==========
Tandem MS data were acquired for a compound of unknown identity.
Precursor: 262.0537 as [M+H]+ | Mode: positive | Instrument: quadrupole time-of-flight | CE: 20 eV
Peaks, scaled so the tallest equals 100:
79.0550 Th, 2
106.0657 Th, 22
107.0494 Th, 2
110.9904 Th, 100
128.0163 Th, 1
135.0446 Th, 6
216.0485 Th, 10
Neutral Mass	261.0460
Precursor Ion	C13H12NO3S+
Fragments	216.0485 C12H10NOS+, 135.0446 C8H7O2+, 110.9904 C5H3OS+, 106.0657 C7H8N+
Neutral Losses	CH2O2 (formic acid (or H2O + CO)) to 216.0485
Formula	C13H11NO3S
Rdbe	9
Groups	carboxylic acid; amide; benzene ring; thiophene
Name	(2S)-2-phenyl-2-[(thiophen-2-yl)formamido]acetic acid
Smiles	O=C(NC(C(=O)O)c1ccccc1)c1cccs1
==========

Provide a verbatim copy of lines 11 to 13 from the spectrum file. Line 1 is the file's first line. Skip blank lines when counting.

Neutral Mass	261.0460
Precursor Ion	C13H12NO3S+
Fragments	216.0485 C12H10NOS+, 135.0446 C8H7O2+, 110.9904 C5H3OS+, 106.0657 C7H8N+